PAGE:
I lost a good friend to suicide; I spoke to him days before he took his own life and I knew nothing. I didn't pick up on it and he didn't share anything with me. How could this happen? Is it because of the stigma and taboo around suicide and mental health? Is it because of the stereotype that men should be strong?

At his funeral I had never seen so many people so upset and confused as to how this person they loved could take their life seemingly without warning. At his wake I spoke to our friends and, realising that we needed to do something, I founded The Lions Barber Collective. My aim was to work towards destroying the stigma and taboo around mental health and towards the huge goal of 0% suicide. I knew nothing about any existing organisations that existed to help others in this area.

Lasting societal expectations that men should be strong and feel ashamed of being seen to be weak, I feel makes it hard for men to talk to one another and open up. However I do think that this is something that we change; many people who have opened up via The Lions or online or even to myself personally, the response has been of nothing but support and praise. This is a fantastic reaction that makes me believe that with little encouragement people will open up more often. The biggest thing I have done is publicly let people know it is OK to talk to me! 

Everyone's problems are different, and it's important not to judge. Sometimes you may hear about something that for you personally wouldn't seem too challenging, and other times it can be something horrendous or a build up of things over time and you wonder how they kept it together for so long. The most vital thing here is listening without judgement. Simply doing this could prevent worsening mental illness or suicide, as men are able to release the pressure they are under regularly, rather than letting it build up.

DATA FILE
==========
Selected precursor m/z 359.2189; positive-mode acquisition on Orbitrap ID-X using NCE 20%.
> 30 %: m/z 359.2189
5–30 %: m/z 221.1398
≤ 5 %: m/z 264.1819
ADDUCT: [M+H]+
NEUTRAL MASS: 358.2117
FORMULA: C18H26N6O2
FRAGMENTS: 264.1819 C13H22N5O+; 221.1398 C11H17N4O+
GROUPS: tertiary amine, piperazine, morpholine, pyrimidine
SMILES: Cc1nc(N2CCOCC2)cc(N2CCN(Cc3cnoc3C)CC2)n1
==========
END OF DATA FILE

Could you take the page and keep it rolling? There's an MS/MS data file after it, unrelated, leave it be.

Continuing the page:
To train our barbers at the Lions Barber Collective, we have organised Mental Health First Aid training and attended Assist suicide intervention training. This has lead to me develop BarberTalk training with Public Health UK, a one-day bespoke to barbering mental health awareness and signposting course. We have trialed this and are now finalising the details. We have also been into schools and spoken to hundreds of students to help educate and raise awareness too. Local prisons have also expressed huge interest in training their barbering students, which is a very exciting prospect! 

Founding the Lions Barber Collective has had an impact on me personally. I think I could maybe talk more often as I am personally taking in a lot of information, and spending a lot of time talking about depression and other mental health difficulties. I do need to offload sometimes as well. I have an amazingly supportive wife who has supported me through all of this, without her I don't know what I would have done. We also have a supportive group with our Lions Ambassadors and we share all of our issues, worries and thoughts via a Facebook group chat. It's important for everyone to know they're not alone.